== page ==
On February 11, 2011, Smith submitted a new application for FMLA leave and an FMLA certification form filled out by the clinic nurse practitioner. The certification form noted Smith had been prescribed muscle relaxants for a thoracolumbar spasm and referred for physical therapy. ASB did not request any additional information from Smith concerning his February 11 FMLA application but did not grant him FMLA leave and did not reinstate him. Smith then sued ASB, claiming wrongful interference with his FMLA rights.
At Thomas Smith's deposition, ASB learned that he had been arrested and jailed on July 13, 2011. The parties disputed when Smith was released from jail and how many absences he would have accrued as a result of being jailed had he still been employed at ASB. Following trial, the court found ASB proved that Smith had not been released from jail until July 20, 2011, and thus would have reached 8 absences on July 20, 2011. The court awarded Jamie Smith $13,865.84 in lost pay up to July 20, 2011, and $13,865.84 in liquidated damages. The court also granted Smith $159,944.66 in attorney's fees and costs.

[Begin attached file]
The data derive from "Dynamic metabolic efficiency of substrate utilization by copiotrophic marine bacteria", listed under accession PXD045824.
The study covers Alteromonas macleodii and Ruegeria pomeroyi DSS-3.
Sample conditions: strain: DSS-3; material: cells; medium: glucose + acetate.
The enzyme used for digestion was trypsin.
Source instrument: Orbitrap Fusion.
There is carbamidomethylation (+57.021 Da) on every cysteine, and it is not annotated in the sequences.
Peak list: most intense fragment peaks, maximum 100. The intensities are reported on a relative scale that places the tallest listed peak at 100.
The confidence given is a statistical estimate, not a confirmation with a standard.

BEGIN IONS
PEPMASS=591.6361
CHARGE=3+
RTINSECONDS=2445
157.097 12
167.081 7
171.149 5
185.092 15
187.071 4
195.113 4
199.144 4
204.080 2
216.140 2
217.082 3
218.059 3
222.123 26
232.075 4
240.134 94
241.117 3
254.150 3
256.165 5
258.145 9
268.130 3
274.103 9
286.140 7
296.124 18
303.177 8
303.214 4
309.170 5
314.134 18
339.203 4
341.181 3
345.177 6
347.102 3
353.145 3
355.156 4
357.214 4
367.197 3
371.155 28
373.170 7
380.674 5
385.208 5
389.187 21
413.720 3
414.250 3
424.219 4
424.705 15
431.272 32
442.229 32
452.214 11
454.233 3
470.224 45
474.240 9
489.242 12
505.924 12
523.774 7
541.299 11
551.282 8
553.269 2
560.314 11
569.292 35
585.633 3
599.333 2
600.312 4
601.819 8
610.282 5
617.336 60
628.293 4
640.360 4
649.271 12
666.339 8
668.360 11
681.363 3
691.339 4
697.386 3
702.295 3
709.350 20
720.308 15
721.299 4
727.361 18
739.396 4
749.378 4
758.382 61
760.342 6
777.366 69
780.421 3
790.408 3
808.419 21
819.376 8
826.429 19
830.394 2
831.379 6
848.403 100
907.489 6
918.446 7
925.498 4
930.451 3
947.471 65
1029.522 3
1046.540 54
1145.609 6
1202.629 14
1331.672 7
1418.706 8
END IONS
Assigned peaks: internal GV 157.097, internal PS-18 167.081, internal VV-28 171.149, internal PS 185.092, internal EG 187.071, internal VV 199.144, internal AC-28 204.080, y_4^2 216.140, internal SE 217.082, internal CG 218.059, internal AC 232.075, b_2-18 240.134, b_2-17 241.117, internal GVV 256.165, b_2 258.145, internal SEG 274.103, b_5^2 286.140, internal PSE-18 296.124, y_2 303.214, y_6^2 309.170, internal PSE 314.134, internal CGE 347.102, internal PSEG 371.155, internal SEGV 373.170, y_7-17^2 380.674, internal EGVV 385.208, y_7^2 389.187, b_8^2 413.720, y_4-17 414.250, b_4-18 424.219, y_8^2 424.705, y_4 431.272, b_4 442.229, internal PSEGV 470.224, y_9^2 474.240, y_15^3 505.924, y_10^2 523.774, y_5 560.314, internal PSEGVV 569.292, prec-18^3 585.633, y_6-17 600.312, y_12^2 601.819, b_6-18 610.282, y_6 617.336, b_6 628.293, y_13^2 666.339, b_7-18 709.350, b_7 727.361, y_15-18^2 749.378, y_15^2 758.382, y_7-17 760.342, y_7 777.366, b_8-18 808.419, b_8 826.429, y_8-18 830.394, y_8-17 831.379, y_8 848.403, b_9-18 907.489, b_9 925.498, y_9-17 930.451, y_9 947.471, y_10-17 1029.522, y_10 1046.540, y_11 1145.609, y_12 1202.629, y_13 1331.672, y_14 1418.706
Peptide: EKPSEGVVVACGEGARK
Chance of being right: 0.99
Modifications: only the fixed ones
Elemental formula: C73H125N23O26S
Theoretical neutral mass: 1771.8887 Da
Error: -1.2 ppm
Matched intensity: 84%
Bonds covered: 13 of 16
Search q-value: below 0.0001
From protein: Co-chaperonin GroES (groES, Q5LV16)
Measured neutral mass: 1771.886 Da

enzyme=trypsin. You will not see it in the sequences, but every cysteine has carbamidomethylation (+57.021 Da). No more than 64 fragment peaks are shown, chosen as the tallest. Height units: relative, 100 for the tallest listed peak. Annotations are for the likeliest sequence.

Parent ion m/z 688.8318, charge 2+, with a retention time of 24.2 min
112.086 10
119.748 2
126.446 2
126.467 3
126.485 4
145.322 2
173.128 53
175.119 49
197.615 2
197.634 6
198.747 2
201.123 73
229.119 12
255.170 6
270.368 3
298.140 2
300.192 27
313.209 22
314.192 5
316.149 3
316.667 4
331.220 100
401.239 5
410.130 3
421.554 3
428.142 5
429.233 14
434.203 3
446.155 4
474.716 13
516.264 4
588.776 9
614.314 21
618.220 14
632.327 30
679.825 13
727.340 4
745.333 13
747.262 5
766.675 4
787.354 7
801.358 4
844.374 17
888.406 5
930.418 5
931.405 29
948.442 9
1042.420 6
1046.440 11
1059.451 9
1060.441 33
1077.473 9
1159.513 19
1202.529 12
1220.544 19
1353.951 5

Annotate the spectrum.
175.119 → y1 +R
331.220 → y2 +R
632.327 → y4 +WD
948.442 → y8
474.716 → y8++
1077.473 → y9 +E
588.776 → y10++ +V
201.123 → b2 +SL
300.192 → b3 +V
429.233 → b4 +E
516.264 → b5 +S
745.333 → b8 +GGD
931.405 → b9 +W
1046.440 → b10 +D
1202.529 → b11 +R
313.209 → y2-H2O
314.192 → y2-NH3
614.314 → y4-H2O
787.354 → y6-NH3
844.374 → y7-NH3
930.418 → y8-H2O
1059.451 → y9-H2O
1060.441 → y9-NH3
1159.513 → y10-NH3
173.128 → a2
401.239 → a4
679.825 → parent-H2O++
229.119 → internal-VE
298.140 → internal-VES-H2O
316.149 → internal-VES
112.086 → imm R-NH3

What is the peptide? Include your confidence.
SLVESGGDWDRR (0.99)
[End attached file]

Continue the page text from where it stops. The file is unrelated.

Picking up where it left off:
The FMLA entitles an eligible employee to twelve weeks of unpaid leave during any twelve-month period for a “serious health condition that makes the employee unable to perform the functions of the position of such employee.” 29 U.S.C. § 2612(a)(1)(D). To succeed on a claim of FMLA interference, an employee must show she was eligible for FMLA leave, the employer knew she needed FMLA leave, and the employer denied her an FMLA benefit to which she was entitled. Hasenwinkel v. Mosaic, 809 F.3d 427, 432 (8th Cir. 2015). FMLA interference includes “refusing to authorize FMLA leave.” Stallings v. Hussman Corp., 447 F.3d 1041, 1050 (8th Cir. 2006) (quoting 29 C.F.R. § 825.220(b)).
A. ASB Appeal